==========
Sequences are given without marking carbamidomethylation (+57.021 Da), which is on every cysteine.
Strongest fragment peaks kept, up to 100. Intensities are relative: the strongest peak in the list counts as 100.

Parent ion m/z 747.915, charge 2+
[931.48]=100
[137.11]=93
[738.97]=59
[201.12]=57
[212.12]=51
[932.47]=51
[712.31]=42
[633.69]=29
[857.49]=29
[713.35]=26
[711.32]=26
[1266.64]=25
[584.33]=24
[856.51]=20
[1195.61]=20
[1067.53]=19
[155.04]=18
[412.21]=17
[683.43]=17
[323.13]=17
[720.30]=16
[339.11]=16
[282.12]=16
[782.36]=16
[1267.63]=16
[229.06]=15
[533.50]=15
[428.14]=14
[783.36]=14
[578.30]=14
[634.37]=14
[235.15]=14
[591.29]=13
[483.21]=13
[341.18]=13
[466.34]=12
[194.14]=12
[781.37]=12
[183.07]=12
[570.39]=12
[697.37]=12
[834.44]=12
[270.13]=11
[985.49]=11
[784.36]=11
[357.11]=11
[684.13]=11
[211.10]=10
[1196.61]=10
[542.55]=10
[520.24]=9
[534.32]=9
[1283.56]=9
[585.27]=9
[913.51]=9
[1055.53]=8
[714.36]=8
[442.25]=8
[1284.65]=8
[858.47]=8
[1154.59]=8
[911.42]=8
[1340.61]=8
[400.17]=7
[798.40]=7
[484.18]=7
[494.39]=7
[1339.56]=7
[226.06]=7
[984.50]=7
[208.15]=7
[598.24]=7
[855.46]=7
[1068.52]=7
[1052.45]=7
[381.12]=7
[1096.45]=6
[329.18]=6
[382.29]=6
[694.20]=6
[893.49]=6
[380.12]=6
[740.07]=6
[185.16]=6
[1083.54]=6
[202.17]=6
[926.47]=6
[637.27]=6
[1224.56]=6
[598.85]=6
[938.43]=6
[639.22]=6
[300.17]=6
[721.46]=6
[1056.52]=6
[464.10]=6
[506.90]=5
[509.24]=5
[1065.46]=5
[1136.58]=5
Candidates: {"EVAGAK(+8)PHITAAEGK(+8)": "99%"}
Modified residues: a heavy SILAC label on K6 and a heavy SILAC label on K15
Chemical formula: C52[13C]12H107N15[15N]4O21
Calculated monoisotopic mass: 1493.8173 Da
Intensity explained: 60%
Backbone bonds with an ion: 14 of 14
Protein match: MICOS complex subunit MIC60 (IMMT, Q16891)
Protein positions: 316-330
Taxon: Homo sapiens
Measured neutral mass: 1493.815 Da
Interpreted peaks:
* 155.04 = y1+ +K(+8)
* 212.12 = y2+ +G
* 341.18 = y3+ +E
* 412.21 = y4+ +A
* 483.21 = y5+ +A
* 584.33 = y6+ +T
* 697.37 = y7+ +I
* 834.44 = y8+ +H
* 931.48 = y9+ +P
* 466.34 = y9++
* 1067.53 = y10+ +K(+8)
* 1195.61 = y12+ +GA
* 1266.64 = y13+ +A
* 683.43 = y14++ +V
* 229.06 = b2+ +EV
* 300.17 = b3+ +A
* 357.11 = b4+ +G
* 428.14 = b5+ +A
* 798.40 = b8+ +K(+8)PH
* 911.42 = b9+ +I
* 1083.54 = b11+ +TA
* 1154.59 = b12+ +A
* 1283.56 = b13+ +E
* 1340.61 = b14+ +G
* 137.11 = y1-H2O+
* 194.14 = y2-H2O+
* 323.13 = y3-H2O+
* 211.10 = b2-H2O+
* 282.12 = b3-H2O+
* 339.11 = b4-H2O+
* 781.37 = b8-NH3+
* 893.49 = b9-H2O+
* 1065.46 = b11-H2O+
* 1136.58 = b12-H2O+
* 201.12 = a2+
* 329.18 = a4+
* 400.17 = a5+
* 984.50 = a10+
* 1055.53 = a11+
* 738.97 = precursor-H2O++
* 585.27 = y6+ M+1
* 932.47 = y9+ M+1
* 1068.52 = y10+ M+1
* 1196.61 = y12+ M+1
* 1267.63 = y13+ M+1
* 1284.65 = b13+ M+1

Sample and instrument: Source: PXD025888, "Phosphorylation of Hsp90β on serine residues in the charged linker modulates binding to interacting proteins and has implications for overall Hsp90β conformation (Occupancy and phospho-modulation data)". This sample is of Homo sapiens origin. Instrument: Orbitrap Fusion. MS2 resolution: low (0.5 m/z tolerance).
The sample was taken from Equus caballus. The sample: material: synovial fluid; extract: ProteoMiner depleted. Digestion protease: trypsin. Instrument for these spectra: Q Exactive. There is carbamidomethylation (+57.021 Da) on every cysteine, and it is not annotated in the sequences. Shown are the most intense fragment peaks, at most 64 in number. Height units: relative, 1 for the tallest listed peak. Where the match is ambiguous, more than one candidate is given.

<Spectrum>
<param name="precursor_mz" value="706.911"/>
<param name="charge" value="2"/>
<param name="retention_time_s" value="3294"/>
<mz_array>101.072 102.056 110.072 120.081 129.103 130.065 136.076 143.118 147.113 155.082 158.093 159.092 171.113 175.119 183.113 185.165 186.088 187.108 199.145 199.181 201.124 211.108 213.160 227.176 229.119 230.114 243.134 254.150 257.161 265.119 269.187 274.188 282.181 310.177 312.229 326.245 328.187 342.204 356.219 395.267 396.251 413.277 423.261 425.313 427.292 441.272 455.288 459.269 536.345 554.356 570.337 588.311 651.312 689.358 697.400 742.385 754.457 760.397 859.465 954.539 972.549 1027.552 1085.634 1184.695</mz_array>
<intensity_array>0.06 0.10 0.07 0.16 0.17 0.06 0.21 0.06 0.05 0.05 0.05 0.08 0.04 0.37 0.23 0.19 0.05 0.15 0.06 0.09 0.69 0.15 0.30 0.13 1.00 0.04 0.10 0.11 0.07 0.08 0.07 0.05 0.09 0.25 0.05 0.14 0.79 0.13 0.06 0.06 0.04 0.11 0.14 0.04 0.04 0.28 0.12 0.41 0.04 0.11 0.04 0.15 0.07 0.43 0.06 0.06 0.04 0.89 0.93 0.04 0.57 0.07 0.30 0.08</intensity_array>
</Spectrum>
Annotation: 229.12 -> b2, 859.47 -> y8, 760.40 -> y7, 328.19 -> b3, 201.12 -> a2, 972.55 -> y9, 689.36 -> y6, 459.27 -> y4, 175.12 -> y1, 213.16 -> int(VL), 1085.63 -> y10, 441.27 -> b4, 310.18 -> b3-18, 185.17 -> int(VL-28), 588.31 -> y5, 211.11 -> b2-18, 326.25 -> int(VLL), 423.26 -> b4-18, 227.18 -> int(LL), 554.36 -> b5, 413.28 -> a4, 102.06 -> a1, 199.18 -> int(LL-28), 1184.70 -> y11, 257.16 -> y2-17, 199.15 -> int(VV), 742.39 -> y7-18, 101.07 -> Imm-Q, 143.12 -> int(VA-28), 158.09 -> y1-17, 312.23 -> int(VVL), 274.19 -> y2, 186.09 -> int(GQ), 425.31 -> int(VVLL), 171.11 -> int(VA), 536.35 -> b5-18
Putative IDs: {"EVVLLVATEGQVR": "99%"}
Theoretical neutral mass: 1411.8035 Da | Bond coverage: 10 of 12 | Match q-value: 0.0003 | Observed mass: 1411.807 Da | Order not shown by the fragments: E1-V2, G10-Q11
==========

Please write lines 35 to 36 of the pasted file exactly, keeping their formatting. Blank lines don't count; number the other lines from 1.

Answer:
[235.15]=14
[591.29]=13